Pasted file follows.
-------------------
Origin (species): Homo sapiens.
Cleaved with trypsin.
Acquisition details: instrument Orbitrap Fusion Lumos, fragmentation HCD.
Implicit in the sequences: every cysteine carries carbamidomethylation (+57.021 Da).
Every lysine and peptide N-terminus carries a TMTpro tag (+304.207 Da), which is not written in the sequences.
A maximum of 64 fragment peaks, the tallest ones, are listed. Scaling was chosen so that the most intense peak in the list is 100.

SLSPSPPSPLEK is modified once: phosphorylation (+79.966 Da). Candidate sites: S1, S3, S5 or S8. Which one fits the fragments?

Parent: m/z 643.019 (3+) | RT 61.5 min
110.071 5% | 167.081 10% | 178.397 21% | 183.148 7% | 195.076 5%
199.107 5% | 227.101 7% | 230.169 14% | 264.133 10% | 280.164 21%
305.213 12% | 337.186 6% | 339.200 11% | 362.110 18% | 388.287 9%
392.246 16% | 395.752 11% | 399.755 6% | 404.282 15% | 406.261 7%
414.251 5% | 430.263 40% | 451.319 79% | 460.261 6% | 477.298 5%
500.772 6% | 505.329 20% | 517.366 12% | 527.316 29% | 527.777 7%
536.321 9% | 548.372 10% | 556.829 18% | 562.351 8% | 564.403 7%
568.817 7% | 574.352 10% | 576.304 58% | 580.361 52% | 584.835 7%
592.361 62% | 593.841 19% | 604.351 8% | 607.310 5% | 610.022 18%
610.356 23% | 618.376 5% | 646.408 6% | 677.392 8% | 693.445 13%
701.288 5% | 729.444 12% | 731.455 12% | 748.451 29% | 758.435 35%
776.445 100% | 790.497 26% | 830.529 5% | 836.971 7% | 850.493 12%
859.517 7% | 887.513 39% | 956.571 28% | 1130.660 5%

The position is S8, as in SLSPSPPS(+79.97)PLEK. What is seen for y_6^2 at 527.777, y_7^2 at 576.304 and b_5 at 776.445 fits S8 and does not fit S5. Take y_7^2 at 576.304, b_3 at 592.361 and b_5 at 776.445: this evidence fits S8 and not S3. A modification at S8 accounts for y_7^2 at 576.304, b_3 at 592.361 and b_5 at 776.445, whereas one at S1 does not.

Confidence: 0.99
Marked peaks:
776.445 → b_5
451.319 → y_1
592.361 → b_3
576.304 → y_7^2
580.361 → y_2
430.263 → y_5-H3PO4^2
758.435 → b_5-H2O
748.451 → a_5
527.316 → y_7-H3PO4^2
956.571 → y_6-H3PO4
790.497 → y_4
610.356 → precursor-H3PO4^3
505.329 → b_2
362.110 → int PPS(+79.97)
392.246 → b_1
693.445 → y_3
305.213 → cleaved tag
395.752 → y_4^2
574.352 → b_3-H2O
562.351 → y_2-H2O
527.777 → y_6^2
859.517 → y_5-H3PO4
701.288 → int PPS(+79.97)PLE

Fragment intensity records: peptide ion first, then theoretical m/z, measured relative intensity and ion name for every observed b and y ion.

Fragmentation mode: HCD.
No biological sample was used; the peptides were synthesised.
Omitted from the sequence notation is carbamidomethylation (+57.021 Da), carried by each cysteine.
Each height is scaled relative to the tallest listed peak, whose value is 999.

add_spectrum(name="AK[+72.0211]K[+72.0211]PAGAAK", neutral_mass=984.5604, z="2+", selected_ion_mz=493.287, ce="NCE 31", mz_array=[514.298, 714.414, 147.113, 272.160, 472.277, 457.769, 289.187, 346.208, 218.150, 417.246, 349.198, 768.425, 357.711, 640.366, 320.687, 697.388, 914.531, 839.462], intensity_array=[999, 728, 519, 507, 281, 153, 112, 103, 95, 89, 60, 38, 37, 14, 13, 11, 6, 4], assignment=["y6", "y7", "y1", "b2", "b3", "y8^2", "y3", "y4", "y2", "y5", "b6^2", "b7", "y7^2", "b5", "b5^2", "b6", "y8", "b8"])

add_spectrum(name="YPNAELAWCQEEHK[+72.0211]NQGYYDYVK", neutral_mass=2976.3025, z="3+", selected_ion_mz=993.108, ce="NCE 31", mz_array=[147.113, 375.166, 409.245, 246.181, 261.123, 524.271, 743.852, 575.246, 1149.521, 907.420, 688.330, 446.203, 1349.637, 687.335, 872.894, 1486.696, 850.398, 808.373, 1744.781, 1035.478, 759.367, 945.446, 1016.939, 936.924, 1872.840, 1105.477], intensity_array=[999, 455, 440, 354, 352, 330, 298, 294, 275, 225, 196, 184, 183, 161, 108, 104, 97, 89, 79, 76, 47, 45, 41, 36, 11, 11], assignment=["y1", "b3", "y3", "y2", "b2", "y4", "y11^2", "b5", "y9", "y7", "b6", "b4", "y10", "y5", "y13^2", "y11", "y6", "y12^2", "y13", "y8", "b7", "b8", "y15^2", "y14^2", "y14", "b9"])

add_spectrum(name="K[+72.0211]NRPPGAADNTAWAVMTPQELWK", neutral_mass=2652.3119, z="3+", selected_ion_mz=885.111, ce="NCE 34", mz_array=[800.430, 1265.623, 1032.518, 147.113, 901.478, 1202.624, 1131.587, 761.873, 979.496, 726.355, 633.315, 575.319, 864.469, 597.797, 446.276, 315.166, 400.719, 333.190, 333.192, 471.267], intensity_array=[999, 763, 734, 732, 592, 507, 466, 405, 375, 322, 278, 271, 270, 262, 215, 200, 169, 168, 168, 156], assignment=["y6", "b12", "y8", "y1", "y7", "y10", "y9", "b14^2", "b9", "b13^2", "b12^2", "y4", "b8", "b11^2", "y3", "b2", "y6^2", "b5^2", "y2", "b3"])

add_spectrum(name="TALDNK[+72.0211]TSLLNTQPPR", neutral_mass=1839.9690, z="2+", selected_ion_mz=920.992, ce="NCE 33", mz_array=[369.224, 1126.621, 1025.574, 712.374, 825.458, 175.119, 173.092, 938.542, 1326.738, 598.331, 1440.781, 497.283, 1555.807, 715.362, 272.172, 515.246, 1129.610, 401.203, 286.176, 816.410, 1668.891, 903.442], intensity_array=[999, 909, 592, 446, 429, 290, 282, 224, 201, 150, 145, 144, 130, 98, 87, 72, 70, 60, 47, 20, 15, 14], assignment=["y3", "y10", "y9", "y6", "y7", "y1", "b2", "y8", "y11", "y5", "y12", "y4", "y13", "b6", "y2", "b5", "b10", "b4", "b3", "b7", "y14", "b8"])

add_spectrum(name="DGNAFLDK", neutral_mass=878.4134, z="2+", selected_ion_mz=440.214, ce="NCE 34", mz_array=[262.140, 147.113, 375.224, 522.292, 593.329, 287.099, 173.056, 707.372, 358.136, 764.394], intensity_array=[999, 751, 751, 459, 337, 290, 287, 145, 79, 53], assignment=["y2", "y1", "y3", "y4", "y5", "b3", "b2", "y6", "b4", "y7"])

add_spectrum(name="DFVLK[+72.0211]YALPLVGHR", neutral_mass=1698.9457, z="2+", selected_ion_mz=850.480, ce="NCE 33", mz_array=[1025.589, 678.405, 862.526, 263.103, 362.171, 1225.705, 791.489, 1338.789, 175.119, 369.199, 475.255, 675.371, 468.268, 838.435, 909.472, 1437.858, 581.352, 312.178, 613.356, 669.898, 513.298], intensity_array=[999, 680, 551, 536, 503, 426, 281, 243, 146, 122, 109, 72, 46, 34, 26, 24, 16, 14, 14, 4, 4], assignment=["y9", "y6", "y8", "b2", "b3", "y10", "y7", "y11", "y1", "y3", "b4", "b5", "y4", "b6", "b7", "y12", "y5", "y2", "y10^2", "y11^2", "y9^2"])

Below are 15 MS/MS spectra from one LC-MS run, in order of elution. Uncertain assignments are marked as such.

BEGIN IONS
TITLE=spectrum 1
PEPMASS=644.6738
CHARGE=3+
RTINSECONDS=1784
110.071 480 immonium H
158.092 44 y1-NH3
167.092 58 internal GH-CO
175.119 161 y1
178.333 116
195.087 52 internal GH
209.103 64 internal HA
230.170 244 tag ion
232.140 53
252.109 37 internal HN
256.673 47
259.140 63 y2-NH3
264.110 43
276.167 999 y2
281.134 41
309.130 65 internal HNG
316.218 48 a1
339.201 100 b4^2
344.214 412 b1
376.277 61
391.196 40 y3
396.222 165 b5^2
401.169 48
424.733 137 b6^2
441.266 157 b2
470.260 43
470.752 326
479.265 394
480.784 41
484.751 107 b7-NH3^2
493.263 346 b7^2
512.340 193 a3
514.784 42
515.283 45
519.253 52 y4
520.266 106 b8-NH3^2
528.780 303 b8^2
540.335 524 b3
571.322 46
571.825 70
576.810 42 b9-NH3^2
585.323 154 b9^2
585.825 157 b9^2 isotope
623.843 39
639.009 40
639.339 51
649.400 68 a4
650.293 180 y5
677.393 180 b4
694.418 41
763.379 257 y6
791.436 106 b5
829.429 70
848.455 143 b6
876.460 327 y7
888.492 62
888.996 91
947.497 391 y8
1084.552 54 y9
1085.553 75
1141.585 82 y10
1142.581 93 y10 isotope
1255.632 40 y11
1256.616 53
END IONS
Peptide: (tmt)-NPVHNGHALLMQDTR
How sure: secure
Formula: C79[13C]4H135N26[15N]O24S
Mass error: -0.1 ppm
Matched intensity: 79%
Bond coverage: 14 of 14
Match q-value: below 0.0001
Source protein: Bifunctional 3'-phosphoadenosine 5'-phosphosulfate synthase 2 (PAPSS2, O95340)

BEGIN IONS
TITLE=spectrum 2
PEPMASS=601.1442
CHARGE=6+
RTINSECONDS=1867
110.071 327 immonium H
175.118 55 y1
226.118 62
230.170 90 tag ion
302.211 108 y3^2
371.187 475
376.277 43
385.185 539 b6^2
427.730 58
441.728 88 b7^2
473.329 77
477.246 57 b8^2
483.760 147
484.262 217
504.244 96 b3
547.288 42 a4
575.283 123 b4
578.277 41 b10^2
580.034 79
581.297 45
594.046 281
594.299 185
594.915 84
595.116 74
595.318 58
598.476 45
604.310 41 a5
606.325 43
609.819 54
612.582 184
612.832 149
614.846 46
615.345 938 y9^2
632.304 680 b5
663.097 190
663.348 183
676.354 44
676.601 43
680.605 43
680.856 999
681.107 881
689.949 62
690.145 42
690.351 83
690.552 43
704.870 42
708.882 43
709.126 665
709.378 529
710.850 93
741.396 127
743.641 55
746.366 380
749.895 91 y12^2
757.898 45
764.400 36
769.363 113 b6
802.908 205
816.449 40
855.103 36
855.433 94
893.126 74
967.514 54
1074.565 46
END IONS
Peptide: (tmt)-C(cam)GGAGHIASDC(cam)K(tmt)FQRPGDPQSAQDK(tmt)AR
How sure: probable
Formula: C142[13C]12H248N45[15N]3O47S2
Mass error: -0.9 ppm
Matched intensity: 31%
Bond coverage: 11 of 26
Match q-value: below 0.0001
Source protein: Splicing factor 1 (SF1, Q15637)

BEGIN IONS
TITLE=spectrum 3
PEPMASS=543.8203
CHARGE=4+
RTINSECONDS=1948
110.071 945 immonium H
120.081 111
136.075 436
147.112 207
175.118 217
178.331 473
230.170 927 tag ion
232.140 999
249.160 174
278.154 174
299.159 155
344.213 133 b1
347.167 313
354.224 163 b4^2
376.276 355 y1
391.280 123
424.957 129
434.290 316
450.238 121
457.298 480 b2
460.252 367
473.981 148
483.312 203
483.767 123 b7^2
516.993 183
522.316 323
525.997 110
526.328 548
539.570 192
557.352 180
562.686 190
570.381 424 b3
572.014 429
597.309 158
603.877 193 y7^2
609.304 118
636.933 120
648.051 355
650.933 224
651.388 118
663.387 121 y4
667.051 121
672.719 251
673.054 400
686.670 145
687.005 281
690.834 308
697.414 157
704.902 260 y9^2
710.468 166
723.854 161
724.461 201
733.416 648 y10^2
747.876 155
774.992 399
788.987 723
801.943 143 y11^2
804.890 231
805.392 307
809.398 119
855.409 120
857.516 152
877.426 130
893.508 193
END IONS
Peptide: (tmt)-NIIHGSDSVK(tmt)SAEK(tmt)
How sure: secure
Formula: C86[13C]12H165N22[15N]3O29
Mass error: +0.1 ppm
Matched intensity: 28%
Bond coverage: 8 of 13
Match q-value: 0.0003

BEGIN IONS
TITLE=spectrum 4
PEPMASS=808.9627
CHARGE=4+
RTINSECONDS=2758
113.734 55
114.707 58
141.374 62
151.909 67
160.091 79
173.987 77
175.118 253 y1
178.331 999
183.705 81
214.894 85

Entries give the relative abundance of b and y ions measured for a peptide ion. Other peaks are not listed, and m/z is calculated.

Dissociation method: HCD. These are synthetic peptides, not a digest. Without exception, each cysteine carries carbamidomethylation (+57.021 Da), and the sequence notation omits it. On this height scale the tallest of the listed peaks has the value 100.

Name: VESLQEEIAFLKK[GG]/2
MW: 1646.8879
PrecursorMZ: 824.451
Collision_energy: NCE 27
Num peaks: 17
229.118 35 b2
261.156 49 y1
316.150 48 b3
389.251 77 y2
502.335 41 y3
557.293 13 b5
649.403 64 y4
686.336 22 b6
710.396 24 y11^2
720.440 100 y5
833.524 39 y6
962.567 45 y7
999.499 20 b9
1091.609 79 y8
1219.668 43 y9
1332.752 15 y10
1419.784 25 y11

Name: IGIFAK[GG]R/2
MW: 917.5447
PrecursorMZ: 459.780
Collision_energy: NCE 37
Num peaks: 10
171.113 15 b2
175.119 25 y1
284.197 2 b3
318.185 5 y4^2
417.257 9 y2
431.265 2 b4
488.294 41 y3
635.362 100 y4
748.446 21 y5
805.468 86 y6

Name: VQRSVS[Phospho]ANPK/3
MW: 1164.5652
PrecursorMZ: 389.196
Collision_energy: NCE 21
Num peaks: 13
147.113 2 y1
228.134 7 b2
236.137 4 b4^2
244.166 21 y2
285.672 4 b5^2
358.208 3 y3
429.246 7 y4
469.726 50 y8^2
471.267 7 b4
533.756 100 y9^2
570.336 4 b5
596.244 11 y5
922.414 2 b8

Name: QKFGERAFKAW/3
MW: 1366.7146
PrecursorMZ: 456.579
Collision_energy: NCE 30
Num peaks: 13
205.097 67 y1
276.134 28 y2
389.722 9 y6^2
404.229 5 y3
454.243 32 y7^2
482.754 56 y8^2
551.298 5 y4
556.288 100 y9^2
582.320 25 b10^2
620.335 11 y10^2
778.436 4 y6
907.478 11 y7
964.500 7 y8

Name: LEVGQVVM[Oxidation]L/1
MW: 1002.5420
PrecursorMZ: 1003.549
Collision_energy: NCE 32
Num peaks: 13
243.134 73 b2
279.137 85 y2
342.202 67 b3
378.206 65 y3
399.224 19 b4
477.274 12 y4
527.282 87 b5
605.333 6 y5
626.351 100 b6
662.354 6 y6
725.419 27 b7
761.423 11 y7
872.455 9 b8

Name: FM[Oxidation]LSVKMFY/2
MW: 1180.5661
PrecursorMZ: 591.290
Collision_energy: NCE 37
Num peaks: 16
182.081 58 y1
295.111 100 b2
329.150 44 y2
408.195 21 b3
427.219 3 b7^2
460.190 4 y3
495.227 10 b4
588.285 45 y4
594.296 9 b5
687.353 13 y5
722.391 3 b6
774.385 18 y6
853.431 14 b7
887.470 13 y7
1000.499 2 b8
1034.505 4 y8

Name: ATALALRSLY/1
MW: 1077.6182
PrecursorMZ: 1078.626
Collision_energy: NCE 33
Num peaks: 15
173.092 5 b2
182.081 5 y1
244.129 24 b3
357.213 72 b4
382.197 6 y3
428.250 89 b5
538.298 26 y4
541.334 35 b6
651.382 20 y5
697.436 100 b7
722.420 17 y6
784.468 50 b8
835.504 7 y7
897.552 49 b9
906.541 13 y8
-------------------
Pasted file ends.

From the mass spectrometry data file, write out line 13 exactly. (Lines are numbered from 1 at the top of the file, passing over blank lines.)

414.251 5% | 430.263 40% | 451.319 79% | 460.261 6% | 477.298 5%